Today’s touch devices cater to the first, deep mode of thought, but—lacking a stylus—they don’t give us a way to jot down our nonlinear ideas. That’s why I sometimes find it more frustrating to read e-books than paper books—I can’t quickly mark up a Kindle title by underlining, highlighting, or writing notes in the margins. The best example of such marginalia—see David Foster Wallace’s—are freeform doodles, as graphical as they are textual. You can’t do that kind of thing with a keyboard.
Now, I should make clear that I’m not calling for stylus-only devices. The best hope for the stylus is that it takes its place alongside your fingers on a device that accepts both touch and pen-based inputs. For example, see this prototype that Hinckley designed:
There are some amazing things in that video, though at first glance much of Hinckley’s demo might seem a bit obvious. That’s the point: When you combine a pen and your fingers, you can get a digital interface that closely resembles how we interact with objects in the real world. Notice, for instance, how Hinckley holds down a photo with his finger, and then cuts out an image from the photo using his pen. That’s exactly the motion you’d use in real life—and to do something similar without a pen, you’d probably need to do something extra (like zoom in on your image in order to make a precise crop with your fat finger).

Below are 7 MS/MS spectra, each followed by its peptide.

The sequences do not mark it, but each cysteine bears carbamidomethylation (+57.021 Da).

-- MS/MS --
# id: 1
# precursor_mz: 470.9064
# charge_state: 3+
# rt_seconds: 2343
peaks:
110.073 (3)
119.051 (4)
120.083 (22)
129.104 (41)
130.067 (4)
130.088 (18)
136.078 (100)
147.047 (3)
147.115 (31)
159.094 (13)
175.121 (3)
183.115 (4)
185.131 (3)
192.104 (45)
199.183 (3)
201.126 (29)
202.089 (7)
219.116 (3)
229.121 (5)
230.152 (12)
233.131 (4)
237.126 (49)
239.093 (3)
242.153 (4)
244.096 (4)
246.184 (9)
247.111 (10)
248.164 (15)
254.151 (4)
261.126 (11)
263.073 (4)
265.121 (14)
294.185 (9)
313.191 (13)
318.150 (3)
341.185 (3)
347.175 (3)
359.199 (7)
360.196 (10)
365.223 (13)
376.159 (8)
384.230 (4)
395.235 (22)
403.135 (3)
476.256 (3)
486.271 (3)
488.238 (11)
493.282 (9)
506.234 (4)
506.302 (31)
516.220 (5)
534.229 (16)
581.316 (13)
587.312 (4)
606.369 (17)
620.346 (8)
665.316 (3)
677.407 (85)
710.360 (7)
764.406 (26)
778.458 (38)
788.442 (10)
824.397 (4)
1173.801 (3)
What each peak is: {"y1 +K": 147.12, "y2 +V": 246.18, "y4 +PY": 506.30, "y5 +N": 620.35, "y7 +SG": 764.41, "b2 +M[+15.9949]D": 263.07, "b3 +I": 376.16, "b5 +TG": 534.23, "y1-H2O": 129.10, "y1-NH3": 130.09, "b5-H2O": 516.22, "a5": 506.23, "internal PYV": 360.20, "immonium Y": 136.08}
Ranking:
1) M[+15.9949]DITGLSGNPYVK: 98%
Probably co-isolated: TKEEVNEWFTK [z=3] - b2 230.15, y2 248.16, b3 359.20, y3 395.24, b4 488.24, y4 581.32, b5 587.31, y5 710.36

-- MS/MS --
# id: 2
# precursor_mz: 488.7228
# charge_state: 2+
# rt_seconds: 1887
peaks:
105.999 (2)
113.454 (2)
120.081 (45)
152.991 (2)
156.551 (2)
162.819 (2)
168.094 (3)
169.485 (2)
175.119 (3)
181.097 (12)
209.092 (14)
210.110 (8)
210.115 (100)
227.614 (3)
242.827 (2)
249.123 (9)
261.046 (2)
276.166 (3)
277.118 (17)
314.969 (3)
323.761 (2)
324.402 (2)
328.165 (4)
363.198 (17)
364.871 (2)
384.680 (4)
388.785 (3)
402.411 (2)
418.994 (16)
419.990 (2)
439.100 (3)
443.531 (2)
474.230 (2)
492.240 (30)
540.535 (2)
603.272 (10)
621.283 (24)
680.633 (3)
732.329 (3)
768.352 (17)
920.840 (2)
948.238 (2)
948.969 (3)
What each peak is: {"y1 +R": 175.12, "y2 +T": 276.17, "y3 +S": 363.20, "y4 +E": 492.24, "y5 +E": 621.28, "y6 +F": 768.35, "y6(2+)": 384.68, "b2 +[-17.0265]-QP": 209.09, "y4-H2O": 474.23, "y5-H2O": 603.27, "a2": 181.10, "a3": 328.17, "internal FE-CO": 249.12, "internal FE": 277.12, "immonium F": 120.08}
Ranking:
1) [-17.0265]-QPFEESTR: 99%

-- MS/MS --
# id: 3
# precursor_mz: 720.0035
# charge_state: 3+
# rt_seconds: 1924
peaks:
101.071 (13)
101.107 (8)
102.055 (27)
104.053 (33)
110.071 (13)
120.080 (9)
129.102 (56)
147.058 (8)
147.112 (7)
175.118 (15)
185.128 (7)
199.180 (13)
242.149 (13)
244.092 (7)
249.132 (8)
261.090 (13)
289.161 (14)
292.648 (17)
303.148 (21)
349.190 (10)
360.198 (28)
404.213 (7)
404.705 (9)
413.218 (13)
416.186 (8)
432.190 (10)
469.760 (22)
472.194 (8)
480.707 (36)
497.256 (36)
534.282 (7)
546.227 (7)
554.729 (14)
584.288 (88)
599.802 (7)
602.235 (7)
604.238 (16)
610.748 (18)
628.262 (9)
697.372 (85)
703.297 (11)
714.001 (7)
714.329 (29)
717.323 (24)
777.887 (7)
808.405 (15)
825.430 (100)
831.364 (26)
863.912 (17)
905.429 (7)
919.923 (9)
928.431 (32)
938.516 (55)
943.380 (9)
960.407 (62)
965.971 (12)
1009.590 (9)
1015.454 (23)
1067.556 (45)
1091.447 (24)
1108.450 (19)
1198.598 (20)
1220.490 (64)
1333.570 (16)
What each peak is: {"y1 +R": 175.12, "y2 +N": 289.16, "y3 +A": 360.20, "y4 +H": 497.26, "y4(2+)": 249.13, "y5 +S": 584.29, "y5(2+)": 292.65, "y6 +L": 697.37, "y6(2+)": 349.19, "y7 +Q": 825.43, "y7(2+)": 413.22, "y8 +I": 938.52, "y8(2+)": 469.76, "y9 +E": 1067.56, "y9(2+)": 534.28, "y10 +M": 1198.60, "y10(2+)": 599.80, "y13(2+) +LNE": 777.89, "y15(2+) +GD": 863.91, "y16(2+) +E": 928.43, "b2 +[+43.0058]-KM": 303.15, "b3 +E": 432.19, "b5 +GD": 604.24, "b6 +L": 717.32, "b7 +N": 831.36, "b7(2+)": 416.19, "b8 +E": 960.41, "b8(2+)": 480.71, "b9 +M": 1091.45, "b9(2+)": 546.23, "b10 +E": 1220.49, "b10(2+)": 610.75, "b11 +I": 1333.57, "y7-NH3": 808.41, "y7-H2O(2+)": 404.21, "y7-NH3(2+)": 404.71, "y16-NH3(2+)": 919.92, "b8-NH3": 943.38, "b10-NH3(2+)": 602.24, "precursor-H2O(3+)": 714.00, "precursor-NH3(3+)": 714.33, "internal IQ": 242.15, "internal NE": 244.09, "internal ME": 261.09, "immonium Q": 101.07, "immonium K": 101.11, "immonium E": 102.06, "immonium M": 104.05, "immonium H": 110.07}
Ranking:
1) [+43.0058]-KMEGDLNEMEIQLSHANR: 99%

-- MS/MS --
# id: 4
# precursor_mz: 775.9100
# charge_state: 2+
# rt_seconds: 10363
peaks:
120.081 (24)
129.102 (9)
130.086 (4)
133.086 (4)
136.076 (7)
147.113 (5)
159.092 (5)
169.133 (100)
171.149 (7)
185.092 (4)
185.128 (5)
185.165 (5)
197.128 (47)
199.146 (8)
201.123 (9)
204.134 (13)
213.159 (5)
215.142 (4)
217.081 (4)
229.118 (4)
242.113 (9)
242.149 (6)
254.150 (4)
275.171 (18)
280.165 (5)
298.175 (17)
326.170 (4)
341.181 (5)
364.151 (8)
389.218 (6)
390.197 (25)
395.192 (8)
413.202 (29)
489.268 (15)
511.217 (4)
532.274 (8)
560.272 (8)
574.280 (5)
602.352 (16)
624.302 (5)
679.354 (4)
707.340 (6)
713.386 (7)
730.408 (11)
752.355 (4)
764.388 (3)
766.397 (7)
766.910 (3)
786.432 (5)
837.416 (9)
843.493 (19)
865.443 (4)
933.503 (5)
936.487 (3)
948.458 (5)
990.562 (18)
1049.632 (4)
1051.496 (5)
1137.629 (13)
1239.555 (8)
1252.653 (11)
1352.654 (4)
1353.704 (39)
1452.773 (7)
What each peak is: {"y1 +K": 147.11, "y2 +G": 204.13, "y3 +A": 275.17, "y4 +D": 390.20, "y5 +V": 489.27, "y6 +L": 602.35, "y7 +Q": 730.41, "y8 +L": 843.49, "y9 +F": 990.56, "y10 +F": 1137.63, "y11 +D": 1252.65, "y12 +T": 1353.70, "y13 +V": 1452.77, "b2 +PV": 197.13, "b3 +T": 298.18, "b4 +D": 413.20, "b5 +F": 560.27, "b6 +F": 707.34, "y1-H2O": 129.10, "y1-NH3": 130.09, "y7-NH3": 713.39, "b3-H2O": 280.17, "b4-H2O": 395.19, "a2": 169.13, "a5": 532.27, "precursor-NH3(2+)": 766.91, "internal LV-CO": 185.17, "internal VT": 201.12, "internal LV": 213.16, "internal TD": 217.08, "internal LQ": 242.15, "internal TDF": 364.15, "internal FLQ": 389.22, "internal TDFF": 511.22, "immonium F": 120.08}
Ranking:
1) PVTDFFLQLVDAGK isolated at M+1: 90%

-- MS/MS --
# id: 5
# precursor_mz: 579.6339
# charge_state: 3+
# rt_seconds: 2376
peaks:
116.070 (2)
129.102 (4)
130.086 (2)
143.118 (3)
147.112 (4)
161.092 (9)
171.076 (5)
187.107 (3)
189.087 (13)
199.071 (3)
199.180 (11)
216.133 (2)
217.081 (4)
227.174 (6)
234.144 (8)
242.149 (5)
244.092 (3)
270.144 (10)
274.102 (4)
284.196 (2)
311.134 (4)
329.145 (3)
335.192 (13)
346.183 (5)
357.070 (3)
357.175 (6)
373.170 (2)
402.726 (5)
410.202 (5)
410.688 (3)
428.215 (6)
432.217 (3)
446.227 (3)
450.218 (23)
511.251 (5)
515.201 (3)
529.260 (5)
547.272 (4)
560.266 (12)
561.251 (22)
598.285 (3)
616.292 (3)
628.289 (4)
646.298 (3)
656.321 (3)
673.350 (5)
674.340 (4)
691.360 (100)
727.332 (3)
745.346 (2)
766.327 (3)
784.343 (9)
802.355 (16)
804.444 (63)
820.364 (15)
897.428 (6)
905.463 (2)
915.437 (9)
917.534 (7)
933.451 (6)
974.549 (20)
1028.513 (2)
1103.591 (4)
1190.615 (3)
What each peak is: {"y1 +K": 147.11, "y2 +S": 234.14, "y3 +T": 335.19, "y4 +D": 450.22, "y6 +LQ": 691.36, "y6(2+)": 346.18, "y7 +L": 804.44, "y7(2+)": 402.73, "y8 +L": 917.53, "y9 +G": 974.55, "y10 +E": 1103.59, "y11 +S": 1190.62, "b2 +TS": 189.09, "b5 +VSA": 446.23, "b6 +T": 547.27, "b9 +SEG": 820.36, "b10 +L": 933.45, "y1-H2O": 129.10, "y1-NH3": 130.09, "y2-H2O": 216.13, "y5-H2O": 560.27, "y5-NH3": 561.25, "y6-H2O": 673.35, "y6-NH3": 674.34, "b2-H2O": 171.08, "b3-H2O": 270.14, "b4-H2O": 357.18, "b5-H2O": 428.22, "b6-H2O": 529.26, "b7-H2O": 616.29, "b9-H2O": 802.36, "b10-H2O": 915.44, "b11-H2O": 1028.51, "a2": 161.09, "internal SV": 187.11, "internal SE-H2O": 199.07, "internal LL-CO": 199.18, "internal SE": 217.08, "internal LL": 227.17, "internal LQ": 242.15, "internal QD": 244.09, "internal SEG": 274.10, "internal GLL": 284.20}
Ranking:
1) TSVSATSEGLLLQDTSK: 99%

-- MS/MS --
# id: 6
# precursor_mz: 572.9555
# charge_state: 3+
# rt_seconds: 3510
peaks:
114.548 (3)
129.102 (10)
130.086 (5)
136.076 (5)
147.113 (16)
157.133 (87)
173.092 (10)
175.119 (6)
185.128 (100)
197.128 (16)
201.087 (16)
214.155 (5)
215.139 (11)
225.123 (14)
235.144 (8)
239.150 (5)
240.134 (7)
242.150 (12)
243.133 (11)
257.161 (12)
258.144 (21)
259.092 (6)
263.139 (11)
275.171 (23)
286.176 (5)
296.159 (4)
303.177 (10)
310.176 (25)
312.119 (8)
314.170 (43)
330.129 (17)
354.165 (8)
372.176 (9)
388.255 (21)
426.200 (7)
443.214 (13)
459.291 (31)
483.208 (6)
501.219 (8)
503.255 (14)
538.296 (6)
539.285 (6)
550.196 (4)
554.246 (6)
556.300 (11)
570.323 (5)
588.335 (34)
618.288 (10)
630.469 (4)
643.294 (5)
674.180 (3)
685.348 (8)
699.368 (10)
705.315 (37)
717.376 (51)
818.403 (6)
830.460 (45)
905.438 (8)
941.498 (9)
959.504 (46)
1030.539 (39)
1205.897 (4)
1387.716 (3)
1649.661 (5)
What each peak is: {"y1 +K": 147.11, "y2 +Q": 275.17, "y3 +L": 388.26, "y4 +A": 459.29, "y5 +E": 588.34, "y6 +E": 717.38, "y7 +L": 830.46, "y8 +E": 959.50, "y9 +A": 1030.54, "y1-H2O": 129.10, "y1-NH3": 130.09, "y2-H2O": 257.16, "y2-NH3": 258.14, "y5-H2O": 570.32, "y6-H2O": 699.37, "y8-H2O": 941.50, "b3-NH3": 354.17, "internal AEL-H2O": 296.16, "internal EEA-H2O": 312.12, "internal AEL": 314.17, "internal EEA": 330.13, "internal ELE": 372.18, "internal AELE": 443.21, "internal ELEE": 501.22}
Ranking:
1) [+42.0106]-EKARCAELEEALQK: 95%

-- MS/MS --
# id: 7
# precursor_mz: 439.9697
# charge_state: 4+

The stylus, then, should have obvious appeal in this unjustly pen-free era. But what about Steve Jobs’ main argument against the stylus—it’s something extra to carry and get lost, and who wants that?
If device makers began to take the stylus seriously, I think we’ll get over the hassle. For one thing, you could make the same argument about pen and paper, but nobody ditched handwriting because we were always losing our pens. More importantly, all great tools represent something extra to carry and protect, and you’re always making a trade-off between the hassles of investing in that tool and the utility you’ll gain from it. Considering all the things we carry around with us these days—phones, tablets, power cords, cameras, memory cards—it’s irrational to fault the stylus alone. A stylus is small and cheap; if you lose it, you’ll be able to get a new one in a snap for just a few bucks. Hey, it’s a lot better than having to replace an iPad.
Jobs was famously single-minded. When he found something he loved, he loved it everywhere, and when he identified something he hated, he hated it forever. But he took his hatred of the stylus too far. God gave us 10 fingers, and they’re not the same as pens. We’d get a lot more done if we used some of those fingers to pick up a stylus.